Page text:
Fujifilm S5 Pro review
Design And Performance
Nikon in Fujifilm Clothes?
It would be easy to say that the S5 Pro is simply a Nikon D200 in Fujifilm clothing, but there’s no other way of describing it. But this is no bad thing – after all, the D200 was WDC’s ‘£1000+ DSLR of the Year 2006’, scoring an impressive 90% overall, including 18/20 for its design. From the rugged magnesium alloy body to the weatherproof seals, the camera (be it a D200 or S5 Pro) is clearly made to a ‘pro’ specification.
In terms of its overall handling it’s essentially the same as the Nikon D200 the S5 Pro is significantly smaller and lighter than the S3 Pro as it loses the built-in grip (which not everyone wants or needs). It also gains a Lithium-Ion battery, which is great given that the S3 Pro relied on AA cells that always seemed to expire at the worst possible time.
In addition to sharing the same physical size and shape, the S5 Pro retains much of the D200’s control layout, with front and rear control wheels for setting the shutter speed/aperture and changing settings. We like this arrangement and the fact that the S5 Pro has the same two-button format option where pressing the ‘delete’ and ‘mode’ buttons simultaneously, releasing them and then pressing again formats your card. It sounds convoluted when written, but it’s far quicker and easier than remembering which page of which menu the format option hides under.
Other benefits of using an existing, ‘winning’ design are the bright viewfinder, with its easy-to-read green LCD readout and 95% coverage and a 230,000 pixel, 2.5in rear LCD. If there was one thing (other than the batteries) we disliked about the S3 Pro it was the secondary rear LCD that accessed various features – much like the Canon EOS 300D and 350D. With the single 2.5in screen this is no longer necessary and the handling is all the more streamlined for it.
One noticeable difference between the Nikon D200 and the S5 Pro in terms of their designs – the ‘face zoom in’ button on the S5 that replaces the conventional zoom option for enlarging images. How useful this will be to you largely depends on the type of photography you do, but if you’re a ‘people person’ a quick press of this button on playback zooms the image to someone’s face so you can check their eyes are open or they’re in focus, say. If you have multiple faces in a frame then a second press of the face zoom button takes you to the next person’s visage, and so on. A maximum of 10 faces can be put under the magnifier in this way – handy for small groups, but less so for extravagant wedding parties – and, provided that your subject is looking straight on at the camera, it does the job.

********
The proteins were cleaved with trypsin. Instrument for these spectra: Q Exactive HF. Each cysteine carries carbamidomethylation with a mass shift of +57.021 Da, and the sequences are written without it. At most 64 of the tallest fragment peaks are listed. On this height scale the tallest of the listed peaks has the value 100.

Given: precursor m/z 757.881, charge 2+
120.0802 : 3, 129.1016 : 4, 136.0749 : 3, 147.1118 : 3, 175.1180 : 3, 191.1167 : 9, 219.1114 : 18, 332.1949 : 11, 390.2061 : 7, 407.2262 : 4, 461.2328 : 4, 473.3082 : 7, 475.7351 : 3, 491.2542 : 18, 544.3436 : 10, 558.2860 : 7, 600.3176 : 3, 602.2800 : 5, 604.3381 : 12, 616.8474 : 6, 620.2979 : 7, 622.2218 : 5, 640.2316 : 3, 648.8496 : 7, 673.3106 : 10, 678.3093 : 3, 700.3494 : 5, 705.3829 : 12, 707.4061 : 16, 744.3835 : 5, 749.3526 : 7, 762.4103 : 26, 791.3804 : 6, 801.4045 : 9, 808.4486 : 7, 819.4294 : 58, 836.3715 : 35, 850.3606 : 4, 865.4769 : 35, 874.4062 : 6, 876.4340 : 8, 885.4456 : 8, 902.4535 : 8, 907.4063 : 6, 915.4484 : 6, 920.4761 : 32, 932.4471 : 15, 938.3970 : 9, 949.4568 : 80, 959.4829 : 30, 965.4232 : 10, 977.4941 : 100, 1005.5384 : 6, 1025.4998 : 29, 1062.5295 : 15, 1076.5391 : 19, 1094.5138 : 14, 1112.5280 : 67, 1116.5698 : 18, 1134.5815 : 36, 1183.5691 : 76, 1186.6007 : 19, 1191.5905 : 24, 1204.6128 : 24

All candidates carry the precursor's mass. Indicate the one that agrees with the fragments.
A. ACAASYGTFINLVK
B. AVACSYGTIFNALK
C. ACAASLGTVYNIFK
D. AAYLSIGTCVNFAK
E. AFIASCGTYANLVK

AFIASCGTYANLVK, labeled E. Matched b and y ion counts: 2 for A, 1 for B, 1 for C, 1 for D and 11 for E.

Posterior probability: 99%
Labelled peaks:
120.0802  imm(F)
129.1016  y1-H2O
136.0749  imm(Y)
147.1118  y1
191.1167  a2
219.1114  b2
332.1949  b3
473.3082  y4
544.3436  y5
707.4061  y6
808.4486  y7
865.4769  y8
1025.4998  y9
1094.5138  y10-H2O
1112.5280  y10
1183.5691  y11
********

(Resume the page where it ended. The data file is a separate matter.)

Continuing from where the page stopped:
However, it’s not always going to be as easy as taking a shot, pressing the ‘face zoom’ button and getting the image on screen in an instant, because the S5 Pro isn’t the quickest of cameras when it comes to tidying away files on the memory card – especially if you shoot uncompressed (approx. 25Mb) Raw images. Despite a more powerful processor that’s claimed to deliver faster processing and playback shooting, Raw does tie up the S5 Pro somewhat. Though you can carry on taking shots (at up to 3fps at standard dynamic range and up to 1.5fps at 130%+ D-range), the S5 Pro locks you out of the menu system and prevents playback until the buffer is clear, so if you want to quickly check a shot you have to wait a little while.
The AF, too, isn't one of its strong points but this is not really Fuji’s fault as the system has been inherited rather than developed in-house. It’s accurate and there aren’t many occasions when it will struggle to lock on to the subject, but it isn’t quite as ‘instant’ as I’d like, even with a fast lens.
For studio photographers, the S5 Pro does have another trick up its sleeve to help you achieve ‘perfect’ focus – a live view LCD. Once activated, the mirror flips out of the way and you can use the rear 2.5in screen to compose and focus your image, in colour or black and white. This is a great aid if you focus manually, though if you rely on the AF system it isn’t quite as useful. Nor will it help if you’re shooting subjects that are more mobile as you have to reset the mirror to shoot, so you lose the benefit of the live view. However, for studio still-life it could definitely help.